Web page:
So one of my all time favourite Genesis games was Dr Robotnik’s Mean Bean Machine.
I spent hours upon hours trying to fight my way through an ensemble of Sonic’s fiercest foes, from Scratch to Grounder, and even old Egg Bean himself.
I loved it so much, in fact, it was one of the first games I double-dipped on, grabbing it for the Game Gear so I could play on the go!
And that’s really important to this article because Mean Bean was mine – and probably many others – introduction to Puyo Puyo. I wouldn’t have known that at the time, of course. Young me was convinced the only puzzlers out there were Tetris and Columns. I just thought this was a new take.
Since then, of course, I’ve played multiple iterations of the classic puzzler – some good, some not so good – which brings me to today’s SEGA AGES release of Puyo Puyo 2. A game I’ve never actually played before.
There’s something so strange about me playing a spin-off westernised version of this game first on the hardware it was intended for, as opposed to the game it was originally modelled on for 2020 hardware. Yet, here we are.
The thing is, Puyo Puyo 2 feels great on Switch. It has an art style which feels timeless, the game flows nicely, difficulty seems well balanced, there’s several modes to try and even an option for online matches.
I wasn’t big on the recent Champions iteration, and having gone back to the game it was built off the back of, I now find it even harder to recommend.
Puyo Puyo 2 is a really tight, fun and entertaining package at a bargain price. All the classic features from the original game are here, but it feels like SEGA have really gone the extra mile with this release to give it the respect it deserves. Fittingly, so, since it’s the first time it’s been localised for Western audiences.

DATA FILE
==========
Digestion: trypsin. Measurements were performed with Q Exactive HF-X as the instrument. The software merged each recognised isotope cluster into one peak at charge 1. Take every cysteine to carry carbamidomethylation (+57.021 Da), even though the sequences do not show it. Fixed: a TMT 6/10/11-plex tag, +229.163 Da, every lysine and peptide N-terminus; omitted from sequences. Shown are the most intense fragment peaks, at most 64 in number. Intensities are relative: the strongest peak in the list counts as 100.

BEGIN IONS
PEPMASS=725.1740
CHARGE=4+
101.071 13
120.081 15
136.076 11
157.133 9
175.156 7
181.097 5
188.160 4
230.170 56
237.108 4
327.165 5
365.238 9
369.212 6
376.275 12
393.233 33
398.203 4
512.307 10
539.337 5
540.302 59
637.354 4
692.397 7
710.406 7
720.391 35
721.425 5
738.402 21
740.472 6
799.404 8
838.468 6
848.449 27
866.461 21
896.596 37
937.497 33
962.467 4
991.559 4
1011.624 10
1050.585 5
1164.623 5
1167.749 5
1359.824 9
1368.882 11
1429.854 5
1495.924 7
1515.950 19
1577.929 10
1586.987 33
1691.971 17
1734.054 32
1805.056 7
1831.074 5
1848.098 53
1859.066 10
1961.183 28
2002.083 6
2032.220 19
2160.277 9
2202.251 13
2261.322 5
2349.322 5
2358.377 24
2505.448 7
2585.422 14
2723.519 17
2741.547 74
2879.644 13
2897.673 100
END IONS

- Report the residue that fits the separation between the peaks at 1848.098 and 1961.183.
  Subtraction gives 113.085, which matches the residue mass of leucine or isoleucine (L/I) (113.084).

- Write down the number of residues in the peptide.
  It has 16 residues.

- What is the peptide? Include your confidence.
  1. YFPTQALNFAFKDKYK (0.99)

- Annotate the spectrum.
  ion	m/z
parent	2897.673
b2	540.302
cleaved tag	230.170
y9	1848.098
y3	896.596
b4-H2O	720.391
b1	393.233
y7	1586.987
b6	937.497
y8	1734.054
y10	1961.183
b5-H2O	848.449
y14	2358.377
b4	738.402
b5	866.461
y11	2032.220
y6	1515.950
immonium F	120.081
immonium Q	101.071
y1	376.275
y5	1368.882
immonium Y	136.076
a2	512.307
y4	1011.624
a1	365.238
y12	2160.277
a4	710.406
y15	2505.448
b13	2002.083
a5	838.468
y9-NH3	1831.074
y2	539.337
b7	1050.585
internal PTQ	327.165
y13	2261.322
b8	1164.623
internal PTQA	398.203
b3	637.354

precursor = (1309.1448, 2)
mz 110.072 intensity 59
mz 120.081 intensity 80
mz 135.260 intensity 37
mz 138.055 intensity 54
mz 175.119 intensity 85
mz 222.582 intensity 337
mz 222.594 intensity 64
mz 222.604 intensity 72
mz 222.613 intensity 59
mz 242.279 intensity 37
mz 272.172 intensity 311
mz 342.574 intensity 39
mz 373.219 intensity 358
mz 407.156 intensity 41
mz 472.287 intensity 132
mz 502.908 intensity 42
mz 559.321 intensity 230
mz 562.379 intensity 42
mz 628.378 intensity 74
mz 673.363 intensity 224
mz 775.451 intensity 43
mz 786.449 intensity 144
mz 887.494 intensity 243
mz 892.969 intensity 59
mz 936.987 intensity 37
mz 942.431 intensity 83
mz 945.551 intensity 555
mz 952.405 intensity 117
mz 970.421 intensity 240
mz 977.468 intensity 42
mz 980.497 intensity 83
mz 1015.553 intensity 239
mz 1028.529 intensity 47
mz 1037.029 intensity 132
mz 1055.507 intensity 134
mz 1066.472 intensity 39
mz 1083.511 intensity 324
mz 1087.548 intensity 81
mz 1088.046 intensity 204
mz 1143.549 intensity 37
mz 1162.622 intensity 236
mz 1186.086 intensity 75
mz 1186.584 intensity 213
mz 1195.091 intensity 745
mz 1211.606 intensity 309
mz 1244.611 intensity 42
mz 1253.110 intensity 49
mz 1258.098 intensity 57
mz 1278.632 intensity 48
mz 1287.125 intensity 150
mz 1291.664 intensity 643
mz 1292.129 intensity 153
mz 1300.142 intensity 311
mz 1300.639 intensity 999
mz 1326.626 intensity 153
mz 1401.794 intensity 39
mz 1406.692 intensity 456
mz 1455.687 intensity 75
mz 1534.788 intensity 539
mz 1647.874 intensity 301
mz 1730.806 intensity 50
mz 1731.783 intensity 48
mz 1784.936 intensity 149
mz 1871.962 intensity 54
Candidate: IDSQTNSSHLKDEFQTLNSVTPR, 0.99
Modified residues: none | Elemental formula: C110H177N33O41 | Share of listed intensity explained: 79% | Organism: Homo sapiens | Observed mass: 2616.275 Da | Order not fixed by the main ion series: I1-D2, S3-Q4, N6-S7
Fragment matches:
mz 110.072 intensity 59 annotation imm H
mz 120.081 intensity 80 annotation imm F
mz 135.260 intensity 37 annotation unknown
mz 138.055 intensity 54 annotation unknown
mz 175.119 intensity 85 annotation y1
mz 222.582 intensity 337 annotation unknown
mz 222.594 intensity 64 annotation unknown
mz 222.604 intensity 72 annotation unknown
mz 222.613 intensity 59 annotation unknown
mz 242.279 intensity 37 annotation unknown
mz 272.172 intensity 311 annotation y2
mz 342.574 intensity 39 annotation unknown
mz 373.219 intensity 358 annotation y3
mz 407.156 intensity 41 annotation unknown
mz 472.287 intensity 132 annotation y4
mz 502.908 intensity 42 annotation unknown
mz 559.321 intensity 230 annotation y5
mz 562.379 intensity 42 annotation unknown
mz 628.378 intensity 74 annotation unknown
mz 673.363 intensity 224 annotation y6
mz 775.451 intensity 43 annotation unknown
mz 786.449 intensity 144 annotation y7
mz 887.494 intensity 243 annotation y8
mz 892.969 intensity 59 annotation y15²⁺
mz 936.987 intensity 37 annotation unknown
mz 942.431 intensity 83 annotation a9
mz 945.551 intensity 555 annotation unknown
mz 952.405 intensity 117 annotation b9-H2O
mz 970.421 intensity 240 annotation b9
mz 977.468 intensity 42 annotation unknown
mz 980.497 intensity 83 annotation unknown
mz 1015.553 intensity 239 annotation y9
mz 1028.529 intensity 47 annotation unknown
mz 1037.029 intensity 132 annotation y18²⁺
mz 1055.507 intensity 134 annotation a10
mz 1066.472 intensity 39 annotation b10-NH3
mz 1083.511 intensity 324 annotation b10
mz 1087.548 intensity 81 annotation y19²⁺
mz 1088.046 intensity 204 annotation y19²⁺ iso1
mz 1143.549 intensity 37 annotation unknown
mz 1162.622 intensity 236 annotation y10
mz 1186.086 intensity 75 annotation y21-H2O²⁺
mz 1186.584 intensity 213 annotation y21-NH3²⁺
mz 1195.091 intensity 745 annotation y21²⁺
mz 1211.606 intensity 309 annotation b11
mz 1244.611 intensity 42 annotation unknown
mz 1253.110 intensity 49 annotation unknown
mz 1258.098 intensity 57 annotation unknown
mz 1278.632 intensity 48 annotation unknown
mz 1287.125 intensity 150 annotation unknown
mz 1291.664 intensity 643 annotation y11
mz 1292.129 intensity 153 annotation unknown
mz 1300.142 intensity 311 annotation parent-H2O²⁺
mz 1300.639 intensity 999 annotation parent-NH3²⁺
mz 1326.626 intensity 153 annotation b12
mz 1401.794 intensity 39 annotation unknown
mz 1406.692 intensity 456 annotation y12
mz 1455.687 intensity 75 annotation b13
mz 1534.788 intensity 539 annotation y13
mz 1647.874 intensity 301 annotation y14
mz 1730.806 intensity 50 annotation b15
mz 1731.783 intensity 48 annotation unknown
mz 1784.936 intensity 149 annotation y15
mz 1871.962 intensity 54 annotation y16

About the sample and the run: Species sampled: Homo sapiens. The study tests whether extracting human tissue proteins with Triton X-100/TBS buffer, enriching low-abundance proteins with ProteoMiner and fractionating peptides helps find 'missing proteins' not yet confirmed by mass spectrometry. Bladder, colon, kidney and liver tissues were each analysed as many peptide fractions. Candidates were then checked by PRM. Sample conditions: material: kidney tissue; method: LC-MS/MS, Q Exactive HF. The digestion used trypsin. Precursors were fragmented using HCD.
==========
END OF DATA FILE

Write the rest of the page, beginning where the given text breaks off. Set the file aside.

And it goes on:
For one thing, there’s a quick rewind feature in the options which lets you rewatch all your previous matches. This works just nicely as you can see what worked and what didn’t. You can even see your button presses so you can gauge how quickly you’ve reacted in all scenarios. You can also ‘lock’ and save as many as 10 replays to remind yourself of your greatest hits.
As mentioned, there’s also two player online battles and even an online ranking system, so there’s an absolute shed load of replayability here with the opportunity to test your skills against others while comparing yourself to the rest of the world. I didn’t get to play as many of these as I’d like ahead of release, but connectivity seemed decent and stable. I still got absolutely tanked, though.
SEGA even added a colourblind option, which is fantastic for accessibility and really opens up a classic game to even more audiences than ever before.
The SEGA AGES releases tend to treat their games with healthy respect, and there’s the usual options here to add scanlines, change backgrounds, and in terms of this game, tweak things like margin times or whether you want the old ruleset.
But with Puyo Puyo 2, I really feel like this might be their best effort yet. The $7.99 price tag actually feels like great value for money and this isn’t just a casual emulation of a classic game, there’s actually quite a lot to unpack here.
This game is a true landmark release in our industry. The way it took off in the arcades, the addition of competing Garbage Puyo, the spinoffs it inspired, and the fact that it still feels like a damn good video game.
Games like this are rare, but I can honestly say that I’ll probably pick up Puyo Puyo 2 in another 25 years and still be as hooked and invested as I was back in 1994 and I am today. Like Pac-Man, it feels absolutely timeless.
I don’t see this coming off my Switch anytime soon.
Puyo Puyo 2 is now available on Switch
Code provided by SEGA